is your first line of defense against any type of illness, whether it's COVID-19 or the common cold. Washing your hands with soap , but which soap is the most effective? There are tons of options out there -- including liquid hand soap, bar soap, foam soap, antibacterial soap and chemical-free soap -- so which should you choose?
I selected these soaps based on ingredients, buyer reviews and clinical testing, value for money and my personal experience with the brands. If you're looking to stock up on the best hand soap to stay safe as the pandemic persists or simply keep your hands clean, these seven hand soaps can do the trick.,
Household names are household names for a reason -- they work and people like them. Softsoap Antibacterial Liquid Hand Soap has been shown to reduce 99.9% of harmful bacteria and germs, including Staphylococcus aureus (S. aureus) and Escherichia coli (E. coli).
Reviewers on Amazon love that this Softsoap liquid soap lasts a long time and despite being an antibacterial soap, this moisturizing hand wash soap doesn't leave your hands feeling dry, flaky or crusty. It's nice and affordable, too.
If you're a fan of foaming hand wash and still want all the microbe-murdering power, try Dial Complete Antibacterial Foaming Hand Soap. Another popular household brand name, Dial has also used clinical testing to prove its antibacterial hand soap kills up to 99.99% of germs and bacteria, although the brand clarifies that the foaming soap is tested on common household germs, as opposed to, say, a respiratory pathogen.
I can't say I'd spend nearly $40 on a single bottle of hand soap, but it's available for those who want to. It comes in a fancy bottle, if that helps. And the scent -- sweet orange, cedarwood and sage -- sounds lovely.
It's available on Dermstore, too, which is a brand founded by a dermatologist, so it may be worth the price (especially if you want a plant-based soap that's gentle on skin). Beware of knock-offs on Amazon, though!
If luxury hand soap isn't your jam, pivot to the other end of the soap spectrum and check out Dial's basic liquid hand soap for just $2 per bottle.
It's not the same as Dial Complete Antibacterial Foaming Hand Soap, covered above: Plain Dial Liquid Hand Soap doesn't have the antimicrobial agent benzalkonium chloride, but according to the Centers for Disease Control and Prevention, antibacterial soaps don't protect you more than regular soap if you wash for the recommended 20 seconds. So go ahead and get your liquid hand soap refill for $2.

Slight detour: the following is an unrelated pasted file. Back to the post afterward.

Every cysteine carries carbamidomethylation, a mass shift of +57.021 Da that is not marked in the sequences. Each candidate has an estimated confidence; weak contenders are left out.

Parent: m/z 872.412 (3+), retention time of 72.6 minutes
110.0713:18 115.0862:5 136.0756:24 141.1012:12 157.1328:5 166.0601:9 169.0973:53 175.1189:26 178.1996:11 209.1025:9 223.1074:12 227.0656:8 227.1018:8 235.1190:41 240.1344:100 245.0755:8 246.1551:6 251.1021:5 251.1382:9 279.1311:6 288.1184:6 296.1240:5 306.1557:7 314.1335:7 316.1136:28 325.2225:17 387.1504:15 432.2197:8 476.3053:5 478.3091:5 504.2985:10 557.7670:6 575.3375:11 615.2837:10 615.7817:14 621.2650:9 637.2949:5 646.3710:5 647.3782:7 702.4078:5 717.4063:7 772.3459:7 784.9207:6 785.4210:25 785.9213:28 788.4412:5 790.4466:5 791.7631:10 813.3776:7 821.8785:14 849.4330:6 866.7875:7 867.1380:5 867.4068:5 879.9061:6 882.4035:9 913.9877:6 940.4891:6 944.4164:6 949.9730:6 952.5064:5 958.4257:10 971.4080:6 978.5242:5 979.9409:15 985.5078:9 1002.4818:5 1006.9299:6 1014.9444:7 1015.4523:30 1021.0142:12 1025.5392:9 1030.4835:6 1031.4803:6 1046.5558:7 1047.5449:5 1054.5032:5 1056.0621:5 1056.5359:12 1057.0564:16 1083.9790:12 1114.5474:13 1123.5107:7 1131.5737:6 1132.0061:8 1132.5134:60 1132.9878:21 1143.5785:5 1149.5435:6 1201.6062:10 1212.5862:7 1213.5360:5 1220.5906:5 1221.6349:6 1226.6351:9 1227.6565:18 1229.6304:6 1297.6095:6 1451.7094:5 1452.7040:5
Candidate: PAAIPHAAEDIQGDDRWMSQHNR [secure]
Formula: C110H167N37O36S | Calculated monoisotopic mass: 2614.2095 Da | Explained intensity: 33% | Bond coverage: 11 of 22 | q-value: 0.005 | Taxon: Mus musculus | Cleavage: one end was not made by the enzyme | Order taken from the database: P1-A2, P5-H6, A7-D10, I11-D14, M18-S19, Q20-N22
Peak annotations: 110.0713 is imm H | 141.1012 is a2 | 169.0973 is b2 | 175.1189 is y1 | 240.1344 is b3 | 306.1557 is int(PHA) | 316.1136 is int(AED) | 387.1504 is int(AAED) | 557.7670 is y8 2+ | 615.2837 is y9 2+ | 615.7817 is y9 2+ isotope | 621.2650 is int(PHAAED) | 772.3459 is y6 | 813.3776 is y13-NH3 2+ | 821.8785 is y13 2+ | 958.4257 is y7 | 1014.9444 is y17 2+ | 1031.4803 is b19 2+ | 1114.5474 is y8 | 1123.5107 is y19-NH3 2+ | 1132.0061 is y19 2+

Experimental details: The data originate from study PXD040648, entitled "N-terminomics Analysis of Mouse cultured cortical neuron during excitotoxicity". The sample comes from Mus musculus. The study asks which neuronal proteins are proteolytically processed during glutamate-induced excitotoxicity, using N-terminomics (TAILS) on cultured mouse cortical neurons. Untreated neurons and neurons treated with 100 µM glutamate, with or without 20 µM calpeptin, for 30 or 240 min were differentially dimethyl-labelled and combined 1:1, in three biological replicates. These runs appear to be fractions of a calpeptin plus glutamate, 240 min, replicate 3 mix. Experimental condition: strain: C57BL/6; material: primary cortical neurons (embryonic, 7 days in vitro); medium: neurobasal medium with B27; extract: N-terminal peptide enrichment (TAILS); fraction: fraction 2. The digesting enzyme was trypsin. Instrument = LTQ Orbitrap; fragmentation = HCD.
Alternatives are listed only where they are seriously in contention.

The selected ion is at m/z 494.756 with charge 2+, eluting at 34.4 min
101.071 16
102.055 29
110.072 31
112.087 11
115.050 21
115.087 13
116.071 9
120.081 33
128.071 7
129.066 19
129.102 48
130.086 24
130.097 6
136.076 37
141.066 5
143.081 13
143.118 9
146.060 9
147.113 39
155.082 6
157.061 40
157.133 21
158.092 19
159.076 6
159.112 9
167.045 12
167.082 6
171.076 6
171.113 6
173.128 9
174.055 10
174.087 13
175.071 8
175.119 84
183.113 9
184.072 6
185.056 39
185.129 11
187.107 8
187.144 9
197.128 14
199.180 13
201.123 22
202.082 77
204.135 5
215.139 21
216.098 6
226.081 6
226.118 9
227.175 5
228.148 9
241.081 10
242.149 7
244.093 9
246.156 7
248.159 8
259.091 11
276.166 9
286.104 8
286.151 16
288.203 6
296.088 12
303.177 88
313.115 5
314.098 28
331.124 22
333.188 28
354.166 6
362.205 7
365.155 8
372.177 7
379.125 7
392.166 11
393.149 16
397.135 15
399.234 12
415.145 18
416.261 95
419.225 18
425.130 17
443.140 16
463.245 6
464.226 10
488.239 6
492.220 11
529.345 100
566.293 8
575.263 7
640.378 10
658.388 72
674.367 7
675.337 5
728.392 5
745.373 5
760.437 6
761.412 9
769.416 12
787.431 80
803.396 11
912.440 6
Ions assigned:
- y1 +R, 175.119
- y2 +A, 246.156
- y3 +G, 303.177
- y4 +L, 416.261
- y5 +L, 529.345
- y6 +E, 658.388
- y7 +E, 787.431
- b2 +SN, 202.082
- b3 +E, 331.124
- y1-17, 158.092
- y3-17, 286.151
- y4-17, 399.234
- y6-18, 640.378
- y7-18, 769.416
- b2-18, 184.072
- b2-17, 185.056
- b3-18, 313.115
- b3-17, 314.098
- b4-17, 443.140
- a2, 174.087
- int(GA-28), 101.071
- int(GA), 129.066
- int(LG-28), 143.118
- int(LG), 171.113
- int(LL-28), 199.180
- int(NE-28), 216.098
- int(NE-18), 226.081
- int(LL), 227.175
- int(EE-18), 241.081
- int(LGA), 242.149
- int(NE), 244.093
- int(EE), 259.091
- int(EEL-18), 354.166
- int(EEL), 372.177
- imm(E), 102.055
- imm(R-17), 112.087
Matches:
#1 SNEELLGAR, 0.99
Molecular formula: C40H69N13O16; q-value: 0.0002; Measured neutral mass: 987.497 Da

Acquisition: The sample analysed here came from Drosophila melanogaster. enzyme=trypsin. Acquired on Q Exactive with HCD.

At just $3 per bottle, Seventh Generation hand soap is free of dyes, harmful chemicals, fragrances or phthalates -- a steal for people with sensitive skin or those who just want a natural soap for gentle cleansing. Buyers on Amazon love the consistency of the soap (not too liquidy), that it lathers nicely and keeps all skin types clean but not dry or irritated.
Puracy Natural Liquid Hand Soap uses a plant-based, organic formula developed by doctors. It doesn't contain alcohol or other antimicrobial agents, which can lead to dry skin if you wash your hands often. Puracy Natural also includes glycerin, aloe vera and essential oils to hydrate your skin while cleansing it.
Buyers on Amazon praise the brand for helping with extremely dry hands, soothing eczema and keeping dermatitis at bay with aloe vera and plant-based ingredients.
Mrs. Meyer's has become a popular brand for its subtle scents and effectiveness. I personally use Mrs. Meyer's Clean Day hand soap (as well as dish soap and household cleaners), and this brand has never failed me.
The cruelty-free formula is made with mostly plant-based natural ingredients, including essential oils. It doesn't contain parabens, sulfates, triclosan or phthalates, although it does contain some surfactants -- but you can't really get away from surfactants if you want to get clean, and there's no evidence that they're harmful.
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The information contained in this article is for educational and informational purposes only and is not intended as health or medical advice. Always consult a physician or other qualified health provider regarding any questions you may have about a medical condition or health objectives.